Proptech will be essential for commercial real estate after COVID-19
Richard Morris is director of technologywithin
The far-reaching effects of COVID-19 have had unprecedented impact on our daily lives, with enforced remote working one of the most significant changes we are living through. However short-term these measures may be, the effects of this pandemic are likely to have longer lasting effects on the way we work, accelerating shifts in our working norms that were already happening before this crisis began.
Advances in technology, from virtual conferencing to super-fast WiFi, now never more widely needed, have the potential to radically alter work as we know it. While some segments of the industry are spearheading the use of technology, the commercial real estate (CRE) industry has yet to realise the potential of “proptech”. In the post-COVID-19 world, it will have to catch up.
Property is no longer just bricks and mortar
Already before COVID-19, technology had been disrupting every major industry, and the world of property is certainly no exception, with innovative new digital capabilities helping the sector to become smarter and more connected, with buildings easier to live and work in.
State-of-the-art security and monitoring systems, for example, make it easier to track movement and usage, while Internet of Things (IOT) technology allows us to collect and analyse information about how we use space and make changes that benefit user experience. Smart lighting and heating systems allow more improved comfort, and super-fast WiFi – “the fourth utility” – means tenants can experience the connectivity that modern business demands.
This last point is especially important for CRE. While some have mistakenly posited that COVID-19 might spell the end of the office, businesses still need a physical presence and the ability to carry out face-to-face meetings with clients and prospects, while workers are already reporting eager anticipation for a return to normality in some respects. However, the lockdown, and the success we have seen with millions of people shifting to working from home in a short space of time, will usher in a sea change. Businesses have seen the value of allowing flexible working, with some staff in the office and others spread around the country on any given day. To cater for a more location-flexible workforce, fast, reliable and effective connectivity will be a higher priority for business tenants than it ever was before.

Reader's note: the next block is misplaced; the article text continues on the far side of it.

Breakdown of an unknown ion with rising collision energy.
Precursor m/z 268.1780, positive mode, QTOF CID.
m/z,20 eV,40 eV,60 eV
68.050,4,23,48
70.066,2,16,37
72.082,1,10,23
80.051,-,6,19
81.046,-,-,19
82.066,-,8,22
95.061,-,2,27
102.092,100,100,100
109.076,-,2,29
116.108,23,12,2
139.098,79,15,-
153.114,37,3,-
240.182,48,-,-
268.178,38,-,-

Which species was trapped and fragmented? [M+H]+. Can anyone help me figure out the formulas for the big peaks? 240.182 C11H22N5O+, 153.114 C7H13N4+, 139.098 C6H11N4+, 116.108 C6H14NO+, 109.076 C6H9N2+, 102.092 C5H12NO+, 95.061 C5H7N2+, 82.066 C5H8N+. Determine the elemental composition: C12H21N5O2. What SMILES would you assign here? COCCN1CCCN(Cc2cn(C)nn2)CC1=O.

For CRE landlords, embracing proptech involves significant investment, but increasing numbers are realising its potential in terms of ROI. Tech-heavy spaces are attractive to businesses, meaning greater demand and greater opportunity to apply rent increases. Higher occupancy rates also mean fewer empty spaces and costly lapses in profit – something that will be all the more vital for landlords in the wake of office closures during COVID-19. In fact, three quarters (76%) of landlords with effective proptech say they have been able to apply rent increases, and 72% have managed to reduce voids in occupancy rates, according to research by property consultants Cluttons.
CRE still has a long way to go
However, this proptech revolution is still mostly being led by smaller challengers in the real estate sector, which are showing that landlords can achieve greater value by embracing and investing in tech. It is primarily these businesses that realise that greater connectivity makes it possible for tenants to improve levels of comfort, convenience and mental wellbeing among staff, and become more successful. Indeed, the same research from Cluttons shows that eight in ten (81%) of CRE tenants believe a well-connected office equates to better business performance. Better performing tenants are naturally better for landlords too.
But the CRE industry overall is well-known for being resistant to change, and wider adoption of the latest tech is still nowhere near where it should be. According to figures from KPMG, real estate companies cited a lack of clarity about ROI benefits (40%) and a lack of designated person to lead digitisation strategies (34%) and digital being a low priority (40%) as key reasons for not embracing technology fully. There is an opportunity there for the larger players to improve returns for investors and achieve a tech-driven premium, but right now they are playing catch up.
There must be changes on this front if commercial real estate is to drive efficiencies and remain relevant in the post COVID-19 world. By embracing technology, both landlords and tenants are increasingly able to add that cutting edge to their businesses, and this trend will only continue as technology continues to develop. The onus is on all parties involved in the workplace office sector to ensure they are not playing catch up, but are instead at the forefront of looking for ways to add further innovations in the future.